The Plaintiff, an English national, had for many years lived and reared her family with her Mayo born husband in Islington, Greater London. In or about 1992, his long term employment with another London Local Authority was determined by reason of redundancy, and the couple resolved to fulfil Mr. Treston's wish to retire to Mayo, an area the Plaintiff had also found congenial on various visits. In the course of a 1993 summer holiday, various properties were shown to the couple in the Ballyhaunis area by a Mr Campbell, a local auctioneer, including the premises at No. 14 Station Rise, Ballyhaunis. This transpired, as photographs produced in evidence confirm, to be part of a reasonably spacious and pleasant local authority estate, some other houses of which had already been privately purchased from the Defendant, on foot of one of the tenant purchase schemes that by then had already become prevalent. Both the Plaintiff and her husband were impressed and interested in possible purchase, and in August or September of 1993 she made further inquiries of the Defendant by telephone from Islington. There is some controversy about the identity of the person with whom she spoke and the content of the conversation, insofar as the Plaintiff believes she then conversed with a Mr Gilbert Groarke, Housing Officer to the Defendant, whereas the Defendant's evidence suggested that neither Mr Groarke nor his deputy had spoken to the Plaintiff, and that it would not have accorded with the Defendant's policy or practice to give representations or assurances to prospective purchasers along the lines of the Plaintiff's recollection. However, having heard and assessed the evidence, I am satisfied as a probability that some servant or agent of the Defendant professing himself competent in housing matters did state to Mrs Treston in regard to the estate that the Defendant would upgrade and sell off houses wherever possible to tenants already in occupation, and that this appreciably influenced the Plaintiff's decision to proceed with purchase. Matters then moved swiftly, the Defendant consented to the proposed transfer, and the sale of the dwelling to the Plaintiff and her husband was closed in October 1993, following which they took up residence in late 1993. Approximately £3,000 was spent on renovations and decor, and the Plaintiff described a virtually idyllic first six months in County Mayo, amongst supportive and kindly neighbours.

4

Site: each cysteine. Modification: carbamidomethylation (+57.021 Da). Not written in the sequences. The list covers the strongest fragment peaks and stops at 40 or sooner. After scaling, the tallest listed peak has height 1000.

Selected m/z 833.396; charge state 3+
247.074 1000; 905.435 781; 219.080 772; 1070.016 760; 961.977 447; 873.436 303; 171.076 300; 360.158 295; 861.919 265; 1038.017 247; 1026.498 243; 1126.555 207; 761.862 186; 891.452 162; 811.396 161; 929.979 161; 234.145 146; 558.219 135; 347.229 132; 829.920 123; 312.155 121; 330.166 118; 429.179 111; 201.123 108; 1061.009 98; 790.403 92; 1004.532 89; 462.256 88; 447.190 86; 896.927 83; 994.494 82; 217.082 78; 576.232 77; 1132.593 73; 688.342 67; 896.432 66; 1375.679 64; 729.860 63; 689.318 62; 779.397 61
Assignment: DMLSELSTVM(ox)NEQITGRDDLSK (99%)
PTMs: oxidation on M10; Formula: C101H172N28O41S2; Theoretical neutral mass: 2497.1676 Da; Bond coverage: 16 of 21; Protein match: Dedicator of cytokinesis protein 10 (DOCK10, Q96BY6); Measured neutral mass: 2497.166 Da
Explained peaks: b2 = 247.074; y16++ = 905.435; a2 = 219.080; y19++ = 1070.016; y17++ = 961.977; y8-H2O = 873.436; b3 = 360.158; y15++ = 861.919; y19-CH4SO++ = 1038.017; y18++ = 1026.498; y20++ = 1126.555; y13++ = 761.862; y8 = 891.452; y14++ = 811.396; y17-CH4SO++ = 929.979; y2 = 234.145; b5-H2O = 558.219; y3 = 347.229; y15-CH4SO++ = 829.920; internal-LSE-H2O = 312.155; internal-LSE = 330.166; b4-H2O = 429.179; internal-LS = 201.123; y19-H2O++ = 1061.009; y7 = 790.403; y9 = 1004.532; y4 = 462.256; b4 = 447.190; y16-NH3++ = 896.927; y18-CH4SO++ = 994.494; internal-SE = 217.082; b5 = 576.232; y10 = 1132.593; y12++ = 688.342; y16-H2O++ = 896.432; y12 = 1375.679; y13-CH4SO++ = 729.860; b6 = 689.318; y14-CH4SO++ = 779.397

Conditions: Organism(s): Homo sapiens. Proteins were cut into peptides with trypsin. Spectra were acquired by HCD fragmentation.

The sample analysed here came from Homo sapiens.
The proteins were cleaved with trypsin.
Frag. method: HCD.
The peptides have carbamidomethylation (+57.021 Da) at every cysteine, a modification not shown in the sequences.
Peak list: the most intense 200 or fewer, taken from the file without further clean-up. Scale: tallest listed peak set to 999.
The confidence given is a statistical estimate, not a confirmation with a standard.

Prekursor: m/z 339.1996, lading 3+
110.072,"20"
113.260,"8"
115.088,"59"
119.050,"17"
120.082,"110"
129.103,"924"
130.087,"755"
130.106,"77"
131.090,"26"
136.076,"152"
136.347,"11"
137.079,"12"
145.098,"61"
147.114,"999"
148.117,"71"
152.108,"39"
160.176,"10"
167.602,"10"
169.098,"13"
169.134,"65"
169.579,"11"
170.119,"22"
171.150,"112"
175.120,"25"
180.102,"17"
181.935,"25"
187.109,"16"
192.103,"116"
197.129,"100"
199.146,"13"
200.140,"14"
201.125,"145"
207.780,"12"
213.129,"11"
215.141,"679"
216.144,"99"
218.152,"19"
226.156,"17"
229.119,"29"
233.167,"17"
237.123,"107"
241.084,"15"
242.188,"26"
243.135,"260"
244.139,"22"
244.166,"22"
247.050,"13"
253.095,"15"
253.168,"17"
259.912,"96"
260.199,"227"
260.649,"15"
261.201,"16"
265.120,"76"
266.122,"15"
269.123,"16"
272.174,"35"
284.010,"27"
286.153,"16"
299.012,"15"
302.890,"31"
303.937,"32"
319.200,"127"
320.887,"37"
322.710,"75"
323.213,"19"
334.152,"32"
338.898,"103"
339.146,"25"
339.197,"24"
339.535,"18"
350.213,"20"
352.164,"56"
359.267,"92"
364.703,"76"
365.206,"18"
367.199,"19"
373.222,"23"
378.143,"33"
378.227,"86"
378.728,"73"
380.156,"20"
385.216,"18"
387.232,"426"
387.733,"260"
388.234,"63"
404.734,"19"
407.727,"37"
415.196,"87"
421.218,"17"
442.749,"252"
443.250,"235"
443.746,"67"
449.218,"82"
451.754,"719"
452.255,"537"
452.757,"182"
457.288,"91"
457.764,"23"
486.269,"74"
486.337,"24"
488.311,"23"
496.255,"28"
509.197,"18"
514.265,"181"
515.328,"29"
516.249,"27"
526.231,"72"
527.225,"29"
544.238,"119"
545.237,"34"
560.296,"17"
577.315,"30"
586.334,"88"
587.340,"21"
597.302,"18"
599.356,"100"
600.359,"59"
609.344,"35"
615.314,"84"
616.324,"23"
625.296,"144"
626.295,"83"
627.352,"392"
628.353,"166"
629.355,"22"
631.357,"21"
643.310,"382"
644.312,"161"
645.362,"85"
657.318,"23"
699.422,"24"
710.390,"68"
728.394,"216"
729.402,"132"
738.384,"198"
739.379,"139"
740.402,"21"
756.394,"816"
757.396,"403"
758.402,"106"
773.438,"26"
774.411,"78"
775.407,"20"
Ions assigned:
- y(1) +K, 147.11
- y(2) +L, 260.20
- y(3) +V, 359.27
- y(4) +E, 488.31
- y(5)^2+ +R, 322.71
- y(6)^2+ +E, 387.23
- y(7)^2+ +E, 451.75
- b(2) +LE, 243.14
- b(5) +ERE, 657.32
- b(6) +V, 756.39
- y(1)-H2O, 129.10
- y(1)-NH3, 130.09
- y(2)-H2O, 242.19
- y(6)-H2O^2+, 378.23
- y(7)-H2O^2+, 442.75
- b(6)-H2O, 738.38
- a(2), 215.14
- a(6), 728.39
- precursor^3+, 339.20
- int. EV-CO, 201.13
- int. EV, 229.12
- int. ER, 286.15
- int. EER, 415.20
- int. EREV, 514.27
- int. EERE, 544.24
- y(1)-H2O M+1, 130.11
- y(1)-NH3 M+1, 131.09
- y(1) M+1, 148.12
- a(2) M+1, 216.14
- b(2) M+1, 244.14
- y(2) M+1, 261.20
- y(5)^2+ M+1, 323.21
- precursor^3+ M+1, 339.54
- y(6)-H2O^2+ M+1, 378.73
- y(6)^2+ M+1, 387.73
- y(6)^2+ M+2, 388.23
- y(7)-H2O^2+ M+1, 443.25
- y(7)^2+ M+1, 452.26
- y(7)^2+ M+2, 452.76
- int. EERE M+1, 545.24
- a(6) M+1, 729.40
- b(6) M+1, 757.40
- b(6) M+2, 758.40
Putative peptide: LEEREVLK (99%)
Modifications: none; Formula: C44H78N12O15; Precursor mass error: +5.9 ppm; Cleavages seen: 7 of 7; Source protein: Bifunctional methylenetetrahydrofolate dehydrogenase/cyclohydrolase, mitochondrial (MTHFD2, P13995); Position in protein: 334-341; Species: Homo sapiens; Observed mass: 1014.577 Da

The first intimation of possible trouble came, she recalled, when word went round the estate that No. 16 Station Rise, the then vacant dwelling two doors away from her, was being given as tenants to a family of travelling persons who were known to be trouble makers from Ballinrobe. In conjunction with her husband and neighbours by the name of McGowan, the Plaintiff drew up a petition, signed by 16 neighbouring families, calling upon the Defendant to ensure that a prospective allocation on this basis did not proceed. She also made strong representations to Mr James Higgins, one of her local T.D.s, and requested that he take up the matter on their behalf. In evidence she was adamant that she had no prejudice against travelling people: the estate already had a number of harmoniously integrated settled families, amongst whose members were persons represented on the tenants association. The family in question, who being unrepresented need not be named, duly arrived to No. 16, and the Plaintiff stated that from the very outset the quality of life in her portion of the estate radically declined. Unruly children of the home constantly provoked her guard dog and flung stones and other missiles at the house, disposable nappies and other debris littered the garden, and nocturnal festivities until the small hours of the morning proceeded very noisily on a couple of occasions each week. When these matters and other sources of complaints such as frequent obscene language were brought to the attention of the parents, the Plaintiff was informed in the strongest possible terms that it was none of her business. Notwithstanding numerous complaints to the Defendant and to the local Gardai, these matters increased and intensified as months and years passed by, grossly disrupting the enjoyment of life of the Plaintiff and her husband, the latter of whom died on the 4 th June 1996. She required medication from her general practitioner Dr Grogan, and stated that the whole matter had "aged her 20 years". When the family was belatedly moved by the Defendant to another location virtually three and one third years after their arrival, she stated that the estate very quickly reverted to its previous happy co-existence. She in any event had little remaining connection with Mayo upon her husband's death, and sought unavailingly to sell the premises to the Defendant, and also put them on the books of a local auctioneer for sale, but found that a number of intending purchasers were deterred by the neighbouring unruly family. Eventually she placed the matter in the hands of another auctioneer, who some months after the other family had moved out succeeded in the early part of this year in negotiating a sale of the premises for £25,000. There was a measure of controversy in argument and evidence of auctioneers on each side as to whether or not she was in the circumstances occasioned a downturn in value because of the matters complained of. Apart from that auctioneering evidence, and Garda evidence confirming various calls to the estate to...